It is not a surprise to find so many pharmacopoeias in the sixteenth century. In the years of the Holy Roman Emperor of Charles V and of his son Philip II, King of Spain, we see the birth, or the strengthening of several principalities in Italy, like the Duchy of Florence and each state’s correlated necessity of a stronger civil organization. The world of diseases and of remedies had political links and it was better to give the concrete idea of the state’s presence everywhere, especially as it related to the life and to the death of the people. The cases of the terrible plague in 1527 and 1576 are truly eloquent in this sense.
Rome was waiting for a practical tool for the preparation of remedies and, at last, in 1585, thanks to Pope Gregorius XIII Boncompagni, we see the Antidotarium Romanum seu modus componendi medicamenta quae sunt in usu. The work was printed in Venice, the most important typographical centre in Italy. In a woodcut on its frontispiece appeared the pope’s coat of arms, with a dragon and the words Opus pharmacopolis medicisque non minus utile quam necessarium. As in the other Italian states, Gregorius XIII planned to regulate the different and complex ways in which remedies were prepared; this volume was created with this purpose. In addition, science was slowly coming to the church. Latin was somewhat removed from daily life so this work was translated by Ippolito Ceccarelli and published in 1639 by Facciotti in Rome with the Roman and Egyptian treatises on theriaca.
A new pharmaceutical manual on the preparation of herbal remedies, oils, syrups, pills and unguents was compiled by Giuseppe Donzelli, Baron of Digliola, in the second half of the seventeenth century. His rich Teatro farmaceutico dogmatico e spagirico had a great success. It was printed for the first time in Naples in 1667. This model was followed by the Venetian apothecary Antonio de Sgobbis, who made a real universal pharmacopoeia, with the significant title, Nuovo et universale teatro farmaceutico. The work was printed in Venice also in 1667, with a marvelous frontispiece in which the masters of the past (Hippocrates, Galenus, and Masawaiyh) were present, along with allegorical images of all the operations for preparing remedies. Over the ages, pharmacy has truly been the symbol of public health. The number of bibliographical quotations present in this volume is impressive. De Sgobbis offers us an image of the progress of pharmaceutical science. The old concept of the four elements based on the human body: blood, phlegm, bile, and black bile were now weaker, like the influence of the stars and planets. The essential lines of Galileo Galilei’s lesson had been well understood.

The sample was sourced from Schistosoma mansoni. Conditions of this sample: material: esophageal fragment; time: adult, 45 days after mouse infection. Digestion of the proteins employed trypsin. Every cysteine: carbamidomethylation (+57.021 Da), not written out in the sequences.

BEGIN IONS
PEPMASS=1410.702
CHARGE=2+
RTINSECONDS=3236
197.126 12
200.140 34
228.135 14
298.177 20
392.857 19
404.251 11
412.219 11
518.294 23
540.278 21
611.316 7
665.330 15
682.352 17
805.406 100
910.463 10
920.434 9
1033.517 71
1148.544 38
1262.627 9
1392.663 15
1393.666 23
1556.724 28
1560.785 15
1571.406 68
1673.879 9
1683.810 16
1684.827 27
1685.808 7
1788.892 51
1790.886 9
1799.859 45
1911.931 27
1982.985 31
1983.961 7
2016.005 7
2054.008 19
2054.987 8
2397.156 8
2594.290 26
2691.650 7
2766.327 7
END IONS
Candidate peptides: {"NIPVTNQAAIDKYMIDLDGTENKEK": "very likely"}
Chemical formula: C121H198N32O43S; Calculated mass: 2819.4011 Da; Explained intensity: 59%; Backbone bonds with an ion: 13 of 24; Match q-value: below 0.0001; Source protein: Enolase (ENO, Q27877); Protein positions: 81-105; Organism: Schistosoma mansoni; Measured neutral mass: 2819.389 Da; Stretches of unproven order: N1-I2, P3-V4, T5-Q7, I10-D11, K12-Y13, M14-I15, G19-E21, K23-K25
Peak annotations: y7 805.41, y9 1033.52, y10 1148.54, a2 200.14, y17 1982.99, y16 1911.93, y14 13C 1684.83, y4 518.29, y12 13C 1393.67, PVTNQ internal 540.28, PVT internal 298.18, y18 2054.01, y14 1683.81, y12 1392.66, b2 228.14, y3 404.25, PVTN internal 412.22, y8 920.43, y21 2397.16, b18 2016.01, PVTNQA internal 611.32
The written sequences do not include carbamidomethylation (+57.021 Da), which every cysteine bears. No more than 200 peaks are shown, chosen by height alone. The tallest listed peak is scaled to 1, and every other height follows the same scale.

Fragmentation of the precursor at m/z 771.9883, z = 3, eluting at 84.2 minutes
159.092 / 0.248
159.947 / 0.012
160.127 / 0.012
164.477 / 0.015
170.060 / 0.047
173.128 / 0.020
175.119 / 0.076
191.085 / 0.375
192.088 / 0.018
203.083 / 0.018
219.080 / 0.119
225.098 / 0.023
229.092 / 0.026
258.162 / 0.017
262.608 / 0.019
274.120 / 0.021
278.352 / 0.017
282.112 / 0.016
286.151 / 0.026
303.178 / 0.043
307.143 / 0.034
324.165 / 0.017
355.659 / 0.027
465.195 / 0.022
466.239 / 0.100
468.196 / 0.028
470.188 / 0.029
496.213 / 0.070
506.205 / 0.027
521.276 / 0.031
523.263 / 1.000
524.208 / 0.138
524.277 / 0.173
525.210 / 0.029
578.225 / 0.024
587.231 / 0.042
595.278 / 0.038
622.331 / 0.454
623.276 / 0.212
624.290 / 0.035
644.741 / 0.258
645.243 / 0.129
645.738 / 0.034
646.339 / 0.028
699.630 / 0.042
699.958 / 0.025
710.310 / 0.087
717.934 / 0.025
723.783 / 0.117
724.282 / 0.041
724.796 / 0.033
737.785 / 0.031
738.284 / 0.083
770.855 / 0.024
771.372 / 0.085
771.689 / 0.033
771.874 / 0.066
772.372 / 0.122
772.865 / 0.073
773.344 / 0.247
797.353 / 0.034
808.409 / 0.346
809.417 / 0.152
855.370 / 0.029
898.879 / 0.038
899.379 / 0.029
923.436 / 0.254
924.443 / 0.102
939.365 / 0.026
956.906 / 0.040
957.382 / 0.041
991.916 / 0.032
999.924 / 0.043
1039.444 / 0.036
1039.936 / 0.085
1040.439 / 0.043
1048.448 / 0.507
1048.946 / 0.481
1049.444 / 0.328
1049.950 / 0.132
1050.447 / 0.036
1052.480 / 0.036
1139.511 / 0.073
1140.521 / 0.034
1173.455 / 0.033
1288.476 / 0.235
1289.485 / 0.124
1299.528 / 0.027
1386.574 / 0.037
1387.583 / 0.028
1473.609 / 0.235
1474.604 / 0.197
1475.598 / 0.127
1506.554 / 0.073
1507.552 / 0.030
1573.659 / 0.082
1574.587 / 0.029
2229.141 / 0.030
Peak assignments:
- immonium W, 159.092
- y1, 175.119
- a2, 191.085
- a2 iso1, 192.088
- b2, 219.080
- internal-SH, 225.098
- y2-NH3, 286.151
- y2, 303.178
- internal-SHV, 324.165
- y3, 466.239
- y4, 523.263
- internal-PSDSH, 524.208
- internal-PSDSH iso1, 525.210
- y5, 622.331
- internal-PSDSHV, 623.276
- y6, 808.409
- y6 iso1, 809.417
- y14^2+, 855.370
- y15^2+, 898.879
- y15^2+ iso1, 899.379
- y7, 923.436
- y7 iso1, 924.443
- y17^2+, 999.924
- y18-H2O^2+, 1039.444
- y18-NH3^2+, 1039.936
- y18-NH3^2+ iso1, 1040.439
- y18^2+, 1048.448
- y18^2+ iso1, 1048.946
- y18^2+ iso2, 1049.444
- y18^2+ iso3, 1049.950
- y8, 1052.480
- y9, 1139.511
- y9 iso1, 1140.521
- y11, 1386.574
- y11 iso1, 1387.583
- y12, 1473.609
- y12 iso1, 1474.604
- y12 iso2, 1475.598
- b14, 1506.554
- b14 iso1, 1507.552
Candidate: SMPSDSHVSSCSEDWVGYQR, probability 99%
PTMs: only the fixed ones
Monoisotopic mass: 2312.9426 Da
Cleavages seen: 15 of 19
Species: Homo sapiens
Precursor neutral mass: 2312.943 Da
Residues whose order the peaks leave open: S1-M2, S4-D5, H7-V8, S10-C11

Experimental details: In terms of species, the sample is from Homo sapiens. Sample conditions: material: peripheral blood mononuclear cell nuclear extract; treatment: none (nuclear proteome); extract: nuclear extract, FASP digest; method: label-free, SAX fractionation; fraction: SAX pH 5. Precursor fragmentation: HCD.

The Age of Enlightenment was near, with the triumph of chemistry and of the experimental method, thanks to Nicolas Lemery, Antoine Laurent de Lavoisier, and Jean Antoine Chaptal. A new official pharmaceutical textbook was needed in Italy and the Ricettario Sanese appeared in Siena, published in that Tuscan town by Bindi, in 1777. In 1789, a new edition of the Ricettario Fiorentino was published in Florence, by order of Grand Duke Pietro Leopoldo. This edition of the oldest Italian pharmacopoeia is quite interesting because the text was “ridotto all’uso moderno” and totally rewritten. After few years, in 1798, there appeared in Brescia Francesco Marabelli’s Apparatus medicaminum, a manual for hospitals and, in Ferrara, Antonio Campana’s famous Pharmacopea Ferrarese appeared in 1799. This pharmacopoeia had an incredible success. Reprinted many times, it was even pocket-sized for large part of the nineteenth century, its invaluable text used in different Italian states. Chemistry was now the basis of all pharmaceutical processes and Luigi Valentino Brugnatelli’s magistral work soon appeared.
Brugnatelli, professor of chemistry in Pavia and a friend of Alessandro Volta, made a new, interesting pharmaceutical textbook that was printed by Capelli in 1802, again in Pavia. Its title was clear: Farmacopea ad uso degli speziali e medici moderni della Repubblica Italiana. The adjective “modern” is the true image of the French Revolution and its heritage, in the hands of Napoleon Bonaparte in that period. The text for the preparation of all kinds of remedies was simple and clear, filled with useful plates. It had the honor of being translated into French, appearing in France in 1811 as the Pharmacopée Générale. An indisputable triumph for Italian pharmacy.
The road had been opened and, in 1826, Giovacchino Taddei produced a new four-volume pharmacopoeia. The priceless contribution was printed in Florence by Pezzati, with the noteworthy title of Farmacopea generale sulle basi della Chimica Farmacologica o Elementi di Farmacologia clinica. A new discipline was born: pharmacological chemistry. The world of the ancient apothecaries and their herbal remedies was in its twilight. In 1849, Giuseppe Orosi had his Farmacologia teorica e pratica, ovvero Farmacopea Italiana published in Leghorn, by Mansi, inflicting the final blow to the Italian pharmacy’s past. The words in the title already contained the ideal perspective of the country’s political unity. In 1861, this long-awaited dream became reality.
Giovanni Cipriani - email@example.com